Rediscovering Michael Haydn: an interview with David Wyn JonesBy Emilia Campagna
March 31, 2019
Among Classical composer, the name of Haydn is one of the most familiar, isn’t it? This is true when you think of Franz Joseph Haydn. It’s not the same when it comes to his brother, Michael, who was born in 1737 and died in 1806 in Salzburg. As a matter of fact, Michael Haydn’s fame is now considerably overshadowed by that of his older brother, but he was a prolific composer who in his day was much admired and was the teacher of such notable composers as Carl Maria von Weber, Anton Diabelli and Sigismund Neukomm.
In its relentless exploring of the Classical symphonic repertoire, for the first time Theresia will perform a Symphony by Michael Haydn. To deepen the subject, during the preparatory stage, our musician will attend a lecture by Professor David Wyn Jones, one of the major experts on these issues.
David Wyn Jones, is Professor at the School of Music of Cambridge University, and was Head of School March 2008 – July 2013. His main interest lies in the music of the Classical Period, in particular Haydn, Beethoven and Vienna, and in aspects of music dissemination and publishing. He was a member of the core group for the international project, ‘The Circulation of Music, 1600-1900’, sponsored by the European Science Foundation (2000-04). He has recently been appointed to advise on a new project, Concert Life in Vienna 1780-1830: Performances, Venues and Repertoires. Based at the Institute for Musicology at the University of Vienna, the oldest musicology department in the world, the project aims to provide a public, searchable database of private and public concert life in the city, including virtual recreations of performance spaces. Professor Jones has been appointed as one of seven members on the Scientific Advisory Board that will oversee the project, provide advice and review projects. He is the only panel member selected from outside Austria and Germany.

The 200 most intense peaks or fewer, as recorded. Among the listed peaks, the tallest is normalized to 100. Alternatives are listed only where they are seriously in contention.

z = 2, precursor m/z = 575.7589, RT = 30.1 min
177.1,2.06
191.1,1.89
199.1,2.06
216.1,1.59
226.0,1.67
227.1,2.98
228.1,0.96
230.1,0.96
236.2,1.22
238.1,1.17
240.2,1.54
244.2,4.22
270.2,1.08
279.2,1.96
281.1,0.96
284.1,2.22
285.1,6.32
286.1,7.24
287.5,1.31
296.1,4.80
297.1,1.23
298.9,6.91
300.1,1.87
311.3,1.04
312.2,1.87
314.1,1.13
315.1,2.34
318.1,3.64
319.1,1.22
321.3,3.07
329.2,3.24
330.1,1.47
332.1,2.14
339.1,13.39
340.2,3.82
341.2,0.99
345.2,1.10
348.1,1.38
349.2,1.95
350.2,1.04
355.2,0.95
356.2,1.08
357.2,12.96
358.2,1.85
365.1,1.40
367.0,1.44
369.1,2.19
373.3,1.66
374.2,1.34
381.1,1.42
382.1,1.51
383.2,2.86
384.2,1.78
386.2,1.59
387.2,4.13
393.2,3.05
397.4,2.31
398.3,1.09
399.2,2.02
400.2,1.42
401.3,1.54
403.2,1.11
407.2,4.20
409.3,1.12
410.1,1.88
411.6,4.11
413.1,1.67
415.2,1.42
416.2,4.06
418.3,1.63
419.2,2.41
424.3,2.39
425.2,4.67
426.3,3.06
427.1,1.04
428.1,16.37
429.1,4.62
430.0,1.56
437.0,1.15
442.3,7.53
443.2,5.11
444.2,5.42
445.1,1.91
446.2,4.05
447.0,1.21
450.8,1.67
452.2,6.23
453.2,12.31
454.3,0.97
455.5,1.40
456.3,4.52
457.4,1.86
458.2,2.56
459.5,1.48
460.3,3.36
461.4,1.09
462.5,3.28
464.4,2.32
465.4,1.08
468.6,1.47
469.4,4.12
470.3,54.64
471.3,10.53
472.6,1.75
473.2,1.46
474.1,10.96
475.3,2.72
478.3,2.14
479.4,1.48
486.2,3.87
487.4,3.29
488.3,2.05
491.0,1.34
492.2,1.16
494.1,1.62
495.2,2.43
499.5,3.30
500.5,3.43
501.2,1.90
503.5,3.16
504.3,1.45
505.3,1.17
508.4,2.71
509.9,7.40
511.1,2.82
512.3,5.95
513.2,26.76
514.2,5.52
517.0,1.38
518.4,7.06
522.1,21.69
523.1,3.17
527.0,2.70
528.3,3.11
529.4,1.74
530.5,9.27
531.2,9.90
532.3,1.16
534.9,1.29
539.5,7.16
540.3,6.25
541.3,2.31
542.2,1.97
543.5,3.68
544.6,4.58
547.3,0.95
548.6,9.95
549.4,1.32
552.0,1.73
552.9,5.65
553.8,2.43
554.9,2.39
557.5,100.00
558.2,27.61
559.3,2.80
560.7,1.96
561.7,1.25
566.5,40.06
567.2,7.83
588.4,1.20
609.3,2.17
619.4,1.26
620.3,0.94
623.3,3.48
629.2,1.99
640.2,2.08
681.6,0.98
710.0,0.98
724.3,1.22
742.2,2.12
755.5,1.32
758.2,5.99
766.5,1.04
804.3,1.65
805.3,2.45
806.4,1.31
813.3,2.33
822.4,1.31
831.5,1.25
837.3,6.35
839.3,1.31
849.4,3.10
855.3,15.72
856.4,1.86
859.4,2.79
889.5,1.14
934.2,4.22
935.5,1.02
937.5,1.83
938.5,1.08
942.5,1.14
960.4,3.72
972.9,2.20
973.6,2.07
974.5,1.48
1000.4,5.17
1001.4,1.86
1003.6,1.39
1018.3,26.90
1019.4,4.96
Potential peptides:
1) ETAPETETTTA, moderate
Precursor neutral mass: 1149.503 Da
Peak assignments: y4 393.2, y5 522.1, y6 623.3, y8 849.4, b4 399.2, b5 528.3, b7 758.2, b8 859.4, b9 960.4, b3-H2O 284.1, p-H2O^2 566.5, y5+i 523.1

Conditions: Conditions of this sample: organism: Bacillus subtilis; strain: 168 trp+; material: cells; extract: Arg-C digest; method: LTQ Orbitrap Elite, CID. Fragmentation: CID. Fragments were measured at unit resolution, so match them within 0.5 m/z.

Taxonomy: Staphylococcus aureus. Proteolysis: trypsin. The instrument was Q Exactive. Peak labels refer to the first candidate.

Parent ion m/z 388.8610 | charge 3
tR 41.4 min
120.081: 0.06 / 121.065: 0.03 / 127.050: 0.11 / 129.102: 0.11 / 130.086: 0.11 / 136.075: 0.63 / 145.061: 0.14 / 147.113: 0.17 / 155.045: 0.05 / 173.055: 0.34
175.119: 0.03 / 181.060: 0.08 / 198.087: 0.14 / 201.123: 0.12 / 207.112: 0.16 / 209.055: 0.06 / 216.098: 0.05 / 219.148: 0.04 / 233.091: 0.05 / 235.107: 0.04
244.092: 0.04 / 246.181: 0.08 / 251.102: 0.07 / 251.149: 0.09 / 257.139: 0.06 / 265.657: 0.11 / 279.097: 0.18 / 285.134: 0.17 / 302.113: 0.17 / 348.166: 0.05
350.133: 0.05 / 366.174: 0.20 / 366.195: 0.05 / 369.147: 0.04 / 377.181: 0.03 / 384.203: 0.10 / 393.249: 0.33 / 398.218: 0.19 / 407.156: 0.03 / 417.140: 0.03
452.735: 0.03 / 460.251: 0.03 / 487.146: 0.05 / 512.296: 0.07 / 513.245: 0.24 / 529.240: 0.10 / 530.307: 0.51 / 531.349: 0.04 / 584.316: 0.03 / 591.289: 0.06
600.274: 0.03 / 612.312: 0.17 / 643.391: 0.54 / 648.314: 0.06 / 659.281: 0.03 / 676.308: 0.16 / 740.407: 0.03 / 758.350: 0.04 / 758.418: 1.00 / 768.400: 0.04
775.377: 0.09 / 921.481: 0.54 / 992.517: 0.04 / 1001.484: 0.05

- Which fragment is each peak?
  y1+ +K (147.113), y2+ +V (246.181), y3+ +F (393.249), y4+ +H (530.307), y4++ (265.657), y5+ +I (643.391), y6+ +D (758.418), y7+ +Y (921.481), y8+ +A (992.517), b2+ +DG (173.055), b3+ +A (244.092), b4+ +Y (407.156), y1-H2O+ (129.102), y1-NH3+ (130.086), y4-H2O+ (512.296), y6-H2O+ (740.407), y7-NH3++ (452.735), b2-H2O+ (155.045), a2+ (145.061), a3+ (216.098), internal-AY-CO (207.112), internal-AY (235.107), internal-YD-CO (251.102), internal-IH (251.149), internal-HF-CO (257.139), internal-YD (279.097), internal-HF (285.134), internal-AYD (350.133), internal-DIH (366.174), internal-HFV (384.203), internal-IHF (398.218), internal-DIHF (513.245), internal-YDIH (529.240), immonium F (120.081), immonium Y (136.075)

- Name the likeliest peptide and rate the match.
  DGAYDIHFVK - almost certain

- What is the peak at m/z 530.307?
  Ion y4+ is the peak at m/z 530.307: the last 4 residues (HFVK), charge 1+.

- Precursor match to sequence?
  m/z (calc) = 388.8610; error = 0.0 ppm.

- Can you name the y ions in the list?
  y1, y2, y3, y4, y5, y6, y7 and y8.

Professor David Wyn Jones, in your lecture you will speak about “Michael Haydn and Mozart: a forgotten musical relationship”. Which were the terms of their relationship and why has it been forgotten?
“Michael Haydn, Leopold Mozart (Mozart’s father) and Wolfgang Amadeus Mozart were colleagues at the court of the Archbishop in Salzburg. They would have seen each other on an almost daily basis, participated in performances of each other’s music in private and in church services. Like all true friends, they shared gossip and the Mozart family letters contain more than one account of Michael Haydn’s fondness for drink. But there is no doubt that he was a formative influence on the young Mozart, writing symphonies, concertos, serenades, church music and opera.”
Did Michael Haydn’s musical style influence Mozart’s and how?
“This might seem a rather uninspiring thing to say but Michael Haydn’s music has a thorough competence of technique as well a real sense of theatre (in the broadest sense) that is reflected in Mozart’s music. One of the many unfortunate legacies of nineteenth-century biographical writing is the excessive focus on the Wunderkind Mozart and the Incomparable Genius Mozart. In Salzburg, if not throughout his life, Mozart was writing in a lingua franca and many of the features of that language are to be found in Michael Haydn too. That Mozart recognized Michael Haydn’s mastery is suggested by a letter he sent to his father from Vienna, asking for the latest symphonies of Michael, so that he could perform them in that city. For one symphony, Mozart added a slow introduction, and for many years scholarship thought the whole work was by him, No. 37 in G major (K.444); No. 38 was the ‘Prague’ symphony.”